Demand for platinum to reduce pollution from automobile exhausts.
Pittsburgh, PA: U.S. Department of the Interior, Bureau of Mines, IC 8565, 1973 Jan; :1-32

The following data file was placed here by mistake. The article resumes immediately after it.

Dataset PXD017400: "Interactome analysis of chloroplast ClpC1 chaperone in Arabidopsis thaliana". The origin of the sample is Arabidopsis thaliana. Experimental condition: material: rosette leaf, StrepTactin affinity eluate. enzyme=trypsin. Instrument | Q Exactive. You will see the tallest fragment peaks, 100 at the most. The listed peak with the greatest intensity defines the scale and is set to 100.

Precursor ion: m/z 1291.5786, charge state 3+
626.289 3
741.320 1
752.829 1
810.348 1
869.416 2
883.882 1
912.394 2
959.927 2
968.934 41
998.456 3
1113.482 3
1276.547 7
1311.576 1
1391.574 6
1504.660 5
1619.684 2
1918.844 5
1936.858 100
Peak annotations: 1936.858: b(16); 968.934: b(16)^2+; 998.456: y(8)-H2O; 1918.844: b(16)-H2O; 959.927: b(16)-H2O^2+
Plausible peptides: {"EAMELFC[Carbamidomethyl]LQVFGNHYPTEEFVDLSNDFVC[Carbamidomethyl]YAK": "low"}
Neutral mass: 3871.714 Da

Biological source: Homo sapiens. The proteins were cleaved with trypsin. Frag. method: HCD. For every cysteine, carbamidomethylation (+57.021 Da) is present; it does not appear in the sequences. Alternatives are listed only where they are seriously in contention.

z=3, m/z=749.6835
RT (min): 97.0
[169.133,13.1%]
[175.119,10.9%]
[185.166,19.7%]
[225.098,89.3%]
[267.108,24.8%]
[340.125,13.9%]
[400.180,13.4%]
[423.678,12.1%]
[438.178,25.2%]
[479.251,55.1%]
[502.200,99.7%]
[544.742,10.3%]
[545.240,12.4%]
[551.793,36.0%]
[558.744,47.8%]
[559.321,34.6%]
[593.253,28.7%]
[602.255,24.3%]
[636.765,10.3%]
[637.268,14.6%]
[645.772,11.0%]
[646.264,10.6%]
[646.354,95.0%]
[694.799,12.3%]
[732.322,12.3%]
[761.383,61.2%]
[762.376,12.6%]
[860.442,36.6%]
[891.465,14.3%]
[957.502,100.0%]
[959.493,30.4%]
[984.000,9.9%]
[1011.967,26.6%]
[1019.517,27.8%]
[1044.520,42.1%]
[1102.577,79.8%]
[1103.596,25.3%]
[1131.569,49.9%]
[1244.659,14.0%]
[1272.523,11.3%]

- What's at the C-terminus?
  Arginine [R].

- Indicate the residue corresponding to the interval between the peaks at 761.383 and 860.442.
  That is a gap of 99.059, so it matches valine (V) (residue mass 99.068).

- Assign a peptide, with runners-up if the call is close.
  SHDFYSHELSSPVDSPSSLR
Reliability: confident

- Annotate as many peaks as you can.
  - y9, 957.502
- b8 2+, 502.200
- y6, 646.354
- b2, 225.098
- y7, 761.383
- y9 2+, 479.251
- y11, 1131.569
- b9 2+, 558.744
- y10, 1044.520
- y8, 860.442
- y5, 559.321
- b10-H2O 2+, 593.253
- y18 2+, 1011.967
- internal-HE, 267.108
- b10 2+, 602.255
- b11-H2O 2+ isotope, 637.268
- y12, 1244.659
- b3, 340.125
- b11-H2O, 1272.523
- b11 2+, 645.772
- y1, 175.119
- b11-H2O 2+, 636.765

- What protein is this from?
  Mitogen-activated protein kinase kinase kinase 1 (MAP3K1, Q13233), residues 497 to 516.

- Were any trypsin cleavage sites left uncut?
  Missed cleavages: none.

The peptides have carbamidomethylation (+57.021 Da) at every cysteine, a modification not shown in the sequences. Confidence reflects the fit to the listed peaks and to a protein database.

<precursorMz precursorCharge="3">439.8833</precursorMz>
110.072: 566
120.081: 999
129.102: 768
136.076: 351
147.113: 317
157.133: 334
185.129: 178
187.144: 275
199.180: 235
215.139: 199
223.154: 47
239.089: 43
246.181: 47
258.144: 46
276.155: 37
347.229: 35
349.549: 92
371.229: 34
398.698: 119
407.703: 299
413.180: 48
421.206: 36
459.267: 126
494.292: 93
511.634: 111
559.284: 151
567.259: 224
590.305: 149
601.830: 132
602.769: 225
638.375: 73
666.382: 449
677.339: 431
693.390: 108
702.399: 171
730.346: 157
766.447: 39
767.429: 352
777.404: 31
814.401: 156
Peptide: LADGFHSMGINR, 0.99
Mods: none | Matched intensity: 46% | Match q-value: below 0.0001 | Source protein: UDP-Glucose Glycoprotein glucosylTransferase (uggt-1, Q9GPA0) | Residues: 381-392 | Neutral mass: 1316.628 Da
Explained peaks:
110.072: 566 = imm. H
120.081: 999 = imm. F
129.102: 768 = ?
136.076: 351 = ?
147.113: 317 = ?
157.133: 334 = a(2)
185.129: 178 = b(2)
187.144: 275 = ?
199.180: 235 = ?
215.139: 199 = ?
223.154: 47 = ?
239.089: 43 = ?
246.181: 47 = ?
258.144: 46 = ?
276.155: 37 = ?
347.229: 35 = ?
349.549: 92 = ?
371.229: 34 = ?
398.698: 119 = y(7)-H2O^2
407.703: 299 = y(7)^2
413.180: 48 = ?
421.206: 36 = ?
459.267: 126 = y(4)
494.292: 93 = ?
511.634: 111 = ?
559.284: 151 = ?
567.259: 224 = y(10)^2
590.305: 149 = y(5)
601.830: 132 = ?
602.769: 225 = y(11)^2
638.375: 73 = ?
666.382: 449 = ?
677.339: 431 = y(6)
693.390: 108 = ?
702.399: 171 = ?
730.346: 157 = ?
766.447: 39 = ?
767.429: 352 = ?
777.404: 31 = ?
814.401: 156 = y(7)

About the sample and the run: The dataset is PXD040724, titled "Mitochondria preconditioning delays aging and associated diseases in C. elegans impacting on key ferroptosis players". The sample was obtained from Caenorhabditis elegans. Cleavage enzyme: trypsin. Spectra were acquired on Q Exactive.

The Clean Air Act of 1970, as amended, requires that automobiles produced in 1975 and thereafter be provided with antipollutive measures to control automotive exhaust emissions. The study considers the need for automobile pollution control, the methodology for such control, the annual primary (new) platinum demand for automobiles produced from 1975 to 1990, primary platinum availability, and supply-demand forecasts and outlook. Methodology for the study included a forecast of new automobile production from 1975 to 1990, development of automobile survival and retirement data, estimates of new platinum demand under various conditions of salvage, and data on recycling the precious metal from the catalytic converters of scrapped vehicles and existing vehicles when their spent converters are exchanged for replacement units. The new platinum demand for automobile exhaust converters, based on a converter service life of 50,000 miles, is estimated to be 1.41 million troy ounces initially in 1975, rising to 1.68 million in 1980, and declining curvilinearly to 0.94 million in 1990. The petroleum industry's demand for new platinum for the production of lead-free gasoline could total as high as 1 million troy ounces between 1972 and 1981, just for expansion of isomerization and reforming capacity, and is in addition to normal operating demand for this metal.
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